A copywriter’s guide to consumer psychology

January 11, 2010 by Dean Rieck
Filed under: Psychology 

consumer psychologyCopywriting is less about writing than it is about psychology.

You can be a great writer, but if you know little about how people think, you won’t succeed as a copywriter. On the other hand, you can be only a fair writer, and if you have a deep understanding of the human mind, you could do very well as a copywriter.

People can be pretty hard to figure out sometimes. Even though I’m a lifelong student of human behavior, I still can’t figure out why the young bagger at the grocery puts two dozen cans in a single bag but just one bunch of celery in another.

So providing guidance on something as complicated as consumer psychology is a little tricky. But there are a few things I’ve learned over the years that shape the way I write copy when my job is to motivate, persuade, and sell.

Here are 8 of them:

People make decisions emotionally. They decide quickly, based on a feeling, need, or emotion. Usually, therefore, intangible benefits are the key to persuasion. Even for offer-driven promotions and business-to-business marketing, there is an emotional core to every decision. Always ask yourself, “What is the emotional hot button here?”

People justify decisions with reason. Example: A woman sees a dress in a catalog and instantly wants it. But she hesitates because it’s so expensive. However, the copy provides details on the quality of the fabric, the close stitching, and how buying the dress is an investment. This justification allows her to act on her emotional impulse.

The lesson? Give people reasons to help them justify a purchase.

Another example: I know a guy who bought a huge backhoe because he needed to dig one hole in his back yard. He went on for an hour reciting his reasons for owning this mammoth machine instead of just renting it. Pure justification.

People put off making decisions. Psychology and sales experience reveal two interesting facts: 1) The longer a decision is postponed, the more likely a decision will never be made. 2) The sooner you can provoke a decision, the more likely it is to be in your favor.

This is why you should simplify the decision-making process in every promotion and force a quick response whenever possible. Specific deadlines are particularly powerful.

People are egocentric. Not “egotistic,” but “egocentric.” That means centered on the ego or self. Anytime you ask someone to do something, you must answer that person’s unstated question, “What’s in it for me?”

On a deeper level, the question might be, “How does this give me feelings of personal worth?” We all see the world and everything in it in terms of how it relates to us personally. That’s why features must be translated into benefits.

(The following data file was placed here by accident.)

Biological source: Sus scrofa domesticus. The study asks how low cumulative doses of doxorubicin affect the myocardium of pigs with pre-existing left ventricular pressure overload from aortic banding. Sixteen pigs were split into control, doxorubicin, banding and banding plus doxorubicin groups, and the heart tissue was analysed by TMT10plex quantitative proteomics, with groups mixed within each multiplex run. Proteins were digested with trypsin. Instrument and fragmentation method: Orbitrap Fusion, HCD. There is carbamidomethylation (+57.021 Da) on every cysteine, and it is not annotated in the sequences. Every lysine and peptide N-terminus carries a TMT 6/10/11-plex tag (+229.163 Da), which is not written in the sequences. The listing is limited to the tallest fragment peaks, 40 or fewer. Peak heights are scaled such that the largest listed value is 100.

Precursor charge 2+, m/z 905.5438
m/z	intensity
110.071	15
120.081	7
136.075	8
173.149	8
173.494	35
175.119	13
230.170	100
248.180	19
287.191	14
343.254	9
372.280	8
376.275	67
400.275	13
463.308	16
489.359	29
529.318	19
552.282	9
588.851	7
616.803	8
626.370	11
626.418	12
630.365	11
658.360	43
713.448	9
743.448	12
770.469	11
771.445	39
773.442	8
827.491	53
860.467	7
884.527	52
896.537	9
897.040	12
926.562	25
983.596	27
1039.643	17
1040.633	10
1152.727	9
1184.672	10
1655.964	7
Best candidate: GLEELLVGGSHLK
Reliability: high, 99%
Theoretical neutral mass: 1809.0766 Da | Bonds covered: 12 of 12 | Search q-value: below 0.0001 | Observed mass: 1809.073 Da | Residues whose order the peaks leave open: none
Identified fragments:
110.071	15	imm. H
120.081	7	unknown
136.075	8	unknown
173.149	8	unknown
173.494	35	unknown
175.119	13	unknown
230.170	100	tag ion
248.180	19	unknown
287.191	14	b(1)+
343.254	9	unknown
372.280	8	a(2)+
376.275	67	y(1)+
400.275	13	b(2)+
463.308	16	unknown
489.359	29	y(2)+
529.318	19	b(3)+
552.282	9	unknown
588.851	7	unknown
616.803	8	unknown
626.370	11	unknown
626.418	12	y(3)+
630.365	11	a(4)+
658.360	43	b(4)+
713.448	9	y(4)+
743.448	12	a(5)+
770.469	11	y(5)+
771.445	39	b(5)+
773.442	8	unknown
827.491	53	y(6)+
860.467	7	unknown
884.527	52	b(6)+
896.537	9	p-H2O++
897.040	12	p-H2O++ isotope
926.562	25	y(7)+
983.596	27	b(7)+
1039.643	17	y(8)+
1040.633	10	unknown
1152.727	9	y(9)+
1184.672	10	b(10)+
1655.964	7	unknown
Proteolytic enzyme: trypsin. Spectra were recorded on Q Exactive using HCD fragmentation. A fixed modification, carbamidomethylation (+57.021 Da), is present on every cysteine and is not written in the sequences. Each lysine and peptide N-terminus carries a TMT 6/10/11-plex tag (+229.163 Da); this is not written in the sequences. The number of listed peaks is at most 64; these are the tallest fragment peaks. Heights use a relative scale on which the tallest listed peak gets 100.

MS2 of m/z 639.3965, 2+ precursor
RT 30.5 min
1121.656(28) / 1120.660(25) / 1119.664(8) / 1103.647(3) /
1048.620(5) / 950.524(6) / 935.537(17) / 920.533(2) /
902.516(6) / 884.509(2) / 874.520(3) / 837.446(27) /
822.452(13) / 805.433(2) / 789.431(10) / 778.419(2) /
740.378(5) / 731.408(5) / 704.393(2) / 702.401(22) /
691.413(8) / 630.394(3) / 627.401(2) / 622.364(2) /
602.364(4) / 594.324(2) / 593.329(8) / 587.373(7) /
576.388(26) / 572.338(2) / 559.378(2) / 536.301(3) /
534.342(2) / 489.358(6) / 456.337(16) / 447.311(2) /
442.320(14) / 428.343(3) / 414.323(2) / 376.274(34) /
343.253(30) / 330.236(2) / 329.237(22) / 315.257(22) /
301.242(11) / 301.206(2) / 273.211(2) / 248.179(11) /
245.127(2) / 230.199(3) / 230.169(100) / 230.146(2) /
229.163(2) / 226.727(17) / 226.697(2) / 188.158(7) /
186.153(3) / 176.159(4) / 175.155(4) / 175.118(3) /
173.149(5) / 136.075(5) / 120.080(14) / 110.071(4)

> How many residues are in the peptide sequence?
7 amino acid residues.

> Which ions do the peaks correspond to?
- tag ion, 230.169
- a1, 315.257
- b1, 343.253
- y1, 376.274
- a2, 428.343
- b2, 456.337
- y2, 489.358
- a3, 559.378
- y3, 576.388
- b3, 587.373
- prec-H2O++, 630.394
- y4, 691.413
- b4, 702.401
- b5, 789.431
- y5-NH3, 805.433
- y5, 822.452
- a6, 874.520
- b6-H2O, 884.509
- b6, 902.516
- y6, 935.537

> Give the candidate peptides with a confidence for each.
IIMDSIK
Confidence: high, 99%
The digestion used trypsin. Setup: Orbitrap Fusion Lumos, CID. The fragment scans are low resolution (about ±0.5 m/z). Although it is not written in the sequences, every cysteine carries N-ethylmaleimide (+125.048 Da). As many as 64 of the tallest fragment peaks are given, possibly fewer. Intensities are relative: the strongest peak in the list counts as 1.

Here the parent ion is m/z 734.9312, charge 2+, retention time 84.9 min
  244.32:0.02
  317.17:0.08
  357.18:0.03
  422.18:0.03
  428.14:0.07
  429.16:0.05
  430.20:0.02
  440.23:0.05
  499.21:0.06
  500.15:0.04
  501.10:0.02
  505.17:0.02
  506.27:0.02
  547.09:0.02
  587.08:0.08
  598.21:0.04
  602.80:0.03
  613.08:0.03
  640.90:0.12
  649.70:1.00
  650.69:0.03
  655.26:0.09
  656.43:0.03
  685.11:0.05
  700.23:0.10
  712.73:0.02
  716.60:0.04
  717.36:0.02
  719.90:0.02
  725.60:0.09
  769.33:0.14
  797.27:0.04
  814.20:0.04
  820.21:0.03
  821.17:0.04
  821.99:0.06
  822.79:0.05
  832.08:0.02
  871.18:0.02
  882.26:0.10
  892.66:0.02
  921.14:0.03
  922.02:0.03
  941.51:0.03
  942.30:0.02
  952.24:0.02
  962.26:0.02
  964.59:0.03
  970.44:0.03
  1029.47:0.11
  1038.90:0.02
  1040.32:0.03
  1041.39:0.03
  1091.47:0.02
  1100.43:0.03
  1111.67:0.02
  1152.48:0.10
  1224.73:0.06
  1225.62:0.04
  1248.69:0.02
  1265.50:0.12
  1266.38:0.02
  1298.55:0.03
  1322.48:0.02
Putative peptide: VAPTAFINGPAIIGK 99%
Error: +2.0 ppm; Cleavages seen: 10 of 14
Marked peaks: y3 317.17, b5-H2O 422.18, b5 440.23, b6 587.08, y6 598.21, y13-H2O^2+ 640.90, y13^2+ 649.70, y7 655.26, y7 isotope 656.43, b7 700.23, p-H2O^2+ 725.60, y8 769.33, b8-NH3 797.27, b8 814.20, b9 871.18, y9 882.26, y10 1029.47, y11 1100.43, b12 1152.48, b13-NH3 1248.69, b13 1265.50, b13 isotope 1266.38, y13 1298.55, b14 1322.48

People are unpredictable. Even those of us who ponder consumer psychology can never predict with any certainty how people will act in a real-world situation. The equation is just too complex. You can formulate hypotheses about why people do what they do. You can ask people what they think and like. But in the end, you never know how people will respond to your copy until they read it.

As a copywriter, you must be willing to put preconceived notions aside and trust the results of testing. You might think you know the right answer, but customers will always tell you what works and what doesn’t through their actions. Listen to them.

People seek fulfillment. Love. Wealth. Glory. Comfort. Safety. People are naturally dissatisfied and spend their lives searching for intangibles. At its simplest, copywriting is a matter of showing people how a particular product or service fulfills one or more of their needs.

But remember that motivations always have deeper motivations. You seek wealth for security. You seek security because you fear change. You fear change because … well, you get the idea.

People usually follow the crowd. We look to others for guidance, especially when we are uncertain about something. We tacitly ask, “What do others think about this? What do others feel? What do others do?” Then we act accordingly.

A related concept is what is called the “Bandwagon Effect.” When lots of people do something, that thing becomes more than acceptable and, in fact, becomes desirable. This is one reason why testimonials and case histories are so influential.

People fear loss. In general, the fear of loss is more powerful than the hope of gain. And this fear includes (1) losing something you have and (2) losing the chance to have something you want. By properly manipulating the instinct to avoid loss, you can trigger a favorable response to your offer. But don’t turn every appeal into fear. Fear is powerful, but tricky. A positive approach is usually easier to pull off.

There’s a lot more to consumer psychology than this. But these 8 ideas can take you a long way.

If you want to truly master copywriting, there is no better field of study than human psychology.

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